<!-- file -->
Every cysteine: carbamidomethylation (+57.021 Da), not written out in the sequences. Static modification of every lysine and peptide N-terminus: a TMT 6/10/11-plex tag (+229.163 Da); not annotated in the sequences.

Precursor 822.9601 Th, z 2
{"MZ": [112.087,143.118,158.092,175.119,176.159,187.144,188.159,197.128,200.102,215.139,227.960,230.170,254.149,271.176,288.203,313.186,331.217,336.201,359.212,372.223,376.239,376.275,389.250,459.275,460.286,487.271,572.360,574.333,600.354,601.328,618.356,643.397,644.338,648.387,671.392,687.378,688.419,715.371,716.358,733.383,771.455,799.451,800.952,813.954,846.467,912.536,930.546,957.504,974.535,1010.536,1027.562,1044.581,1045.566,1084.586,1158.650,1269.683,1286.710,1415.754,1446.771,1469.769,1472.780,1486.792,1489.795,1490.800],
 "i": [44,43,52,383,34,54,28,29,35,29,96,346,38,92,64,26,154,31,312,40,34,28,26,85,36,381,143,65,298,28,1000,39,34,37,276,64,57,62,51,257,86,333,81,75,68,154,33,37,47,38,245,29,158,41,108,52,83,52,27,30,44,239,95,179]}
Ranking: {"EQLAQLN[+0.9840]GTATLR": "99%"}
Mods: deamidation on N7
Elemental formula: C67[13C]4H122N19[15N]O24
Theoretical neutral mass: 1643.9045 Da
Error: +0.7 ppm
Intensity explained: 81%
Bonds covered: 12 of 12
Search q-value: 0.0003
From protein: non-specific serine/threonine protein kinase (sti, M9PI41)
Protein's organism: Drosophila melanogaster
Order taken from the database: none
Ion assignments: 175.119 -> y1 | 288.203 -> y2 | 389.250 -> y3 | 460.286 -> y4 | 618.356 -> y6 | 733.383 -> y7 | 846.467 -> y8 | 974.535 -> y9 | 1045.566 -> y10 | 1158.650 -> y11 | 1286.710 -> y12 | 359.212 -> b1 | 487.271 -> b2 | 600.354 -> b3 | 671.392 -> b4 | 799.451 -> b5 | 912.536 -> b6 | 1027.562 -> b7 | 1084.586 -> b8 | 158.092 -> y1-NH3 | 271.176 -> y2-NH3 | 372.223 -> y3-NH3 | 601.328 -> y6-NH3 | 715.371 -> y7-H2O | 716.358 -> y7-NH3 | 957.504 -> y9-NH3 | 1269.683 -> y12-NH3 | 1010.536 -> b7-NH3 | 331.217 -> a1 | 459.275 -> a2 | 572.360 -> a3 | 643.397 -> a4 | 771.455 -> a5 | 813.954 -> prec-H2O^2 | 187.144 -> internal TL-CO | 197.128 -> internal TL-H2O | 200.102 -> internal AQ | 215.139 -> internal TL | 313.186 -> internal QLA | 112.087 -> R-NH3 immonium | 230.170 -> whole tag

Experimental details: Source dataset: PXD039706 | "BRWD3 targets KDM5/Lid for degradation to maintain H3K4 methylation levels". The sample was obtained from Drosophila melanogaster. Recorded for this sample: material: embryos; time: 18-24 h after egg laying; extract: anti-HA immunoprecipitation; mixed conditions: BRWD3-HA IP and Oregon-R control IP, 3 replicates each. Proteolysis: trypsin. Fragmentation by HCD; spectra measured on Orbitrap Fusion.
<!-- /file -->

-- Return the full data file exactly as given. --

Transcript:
Every cysteine: carbamidomethylation (+57.021 Da), not written out in the sequences. Static modification of every lysine and peptide N-terminus: a TMT 6/10/11-plex tag (+229.163 Da); not annotated in the sequences.

Precursor 822.9601 Th, z 2
{"MZ": [112.087,143.118,158.092,175.119,176.159,187.144,188.159,197.128,200.102,215.139,227.960,230.170,254.149,271.176,288.203,313.186,331.217,336.201,359.212,372.223,376.239,376.275,389.250,459.275,460.286,487.271,572.360,574.333,600.354,601.328,618.356,643.397,644.338,648.387,671.392,687.378,688.419,715.371,716.358,733.383,771.455,799.451,800.952,813.954,846.467,912.536,930.546,957.504,974.535,1010.536,1027.562,1044.581,1045.566,1084.586,1158.650,1269.683,1286.710,1415.754,1446.771,1469.769,1472.780,1486.792,1489.795,1490.800],
 "i": [44,43,52,383,34,54,28,29,35,29,96,346,38,92,64,26,154,31,312,40,34,28,26,85,36,381,143,65,298,28,1000,39,34,37,276,64,57,62,51,257,86,333,81,75,68,154,33,37,47,38,245,29,158,41,108,52,83,52,27,30,44,239,95,179]}
Ranking: {"EQLAQLN[+0.9840]GTATLR": "99%"}
Mods: deamidation on N7
Elemental formula: C67[13C]4H122N19[15N]O24
Theoretical neutral mass: 1643.9045 Da
Error: +0.7 ppm
Intensity explained: 81%
Bonds covered: 12 of 12
Search q-value: 0.0003
From protein: non-specific serine/threonine protein kinase (sti, M9PI41)
Protein's organism: Drosophila melanogaster
Order taken from the database: none
Ion assignments: 175.119 -> y1 | 288.203 -> y2 | 389.250 -> y3 | 460.286 -> y4 | 618.356 -> y6 | 733.383 -> y7 | 846.467 -> y8 | 974.535 -> y9 | 1045.566 -> y10 | 1158.650 -> y11 | 1286.710 -> y12 | 359.212 -> b1 | 487.271 -> b2 | 600.354 -> b3 | 671.392 -> b4 | 799.451 -> b5 | 912.536 -> b6 | 1027.562 -> b7 | 1084.586 -> b8 | 158.092 -> y1-NH3 | 271.176 -> y2-NH3 | 372.223 -> y3-NH3 | 601.328 -> y6-NH3 | 715.371 -> y7-H2O | 716.358 -> y7-NH3 | 957.504 -> y9-NH3 | 1269.683 -> y12-NH3 | 1010.536 -> b7-NH3 | 331.217 -> a1 | 459.275 -> a2 | 572.360 -> a3 | 643.397 -> a4 | 771.455 -> a5 | 813.954 -> prec-H2O^2 | 187.144 -> internal TL-CO | 197.128 -> internal TL-H2O | 200.102 -> internal AQ | 215.139 -> internal TL | 313.186 -> internal QLA | 112.087 -> R-NH3 immonium | 230.170 -> whole tag

Experimental details: Source dataset: PXD039706 | "BRWD3 targets KDM5/Lid for degradation to maintain H3K4 methylation levels". The sample was obtained from Drosophila melanogaster. Recorded for this sample: material: embryos; time: 18-24 h after egg laying; extract: anti-HA immunoprecipitation; mixed conditions: BRWD3-HA IP and Oregon-R control IP, 3 replicates each. Proteolysis: trypsin. Fragmentation by HCD; spectra measured on Orbitrap Fusion.